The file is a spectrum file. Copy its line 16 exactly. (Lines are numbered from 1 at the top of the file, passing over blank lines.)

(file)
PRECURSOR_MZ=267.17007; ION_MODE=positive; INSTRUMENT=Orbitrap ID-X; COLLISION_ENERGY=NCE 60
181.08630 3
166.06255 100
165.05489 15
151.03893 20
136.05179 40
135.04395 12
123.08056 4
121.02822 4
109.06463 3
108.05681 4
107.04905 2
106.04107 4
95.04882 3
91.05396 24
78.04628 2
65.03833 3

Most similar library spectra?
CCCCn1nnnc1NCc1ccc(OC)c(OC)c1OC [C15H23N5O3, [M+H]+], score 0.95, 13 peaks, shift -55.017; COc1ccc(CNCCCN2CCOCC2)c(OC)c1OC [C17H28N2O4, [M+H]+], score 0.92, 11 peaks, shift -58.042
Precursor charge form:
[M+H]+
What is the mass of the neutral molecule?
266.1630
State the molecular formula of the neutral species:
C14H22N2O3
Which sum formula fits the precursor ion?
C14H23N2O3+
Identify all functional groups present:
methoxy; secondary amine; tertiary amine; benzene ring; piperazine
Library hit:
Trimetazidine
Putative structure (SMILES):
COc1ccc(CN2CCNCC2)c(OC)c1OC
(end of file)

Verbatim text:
78.04628 2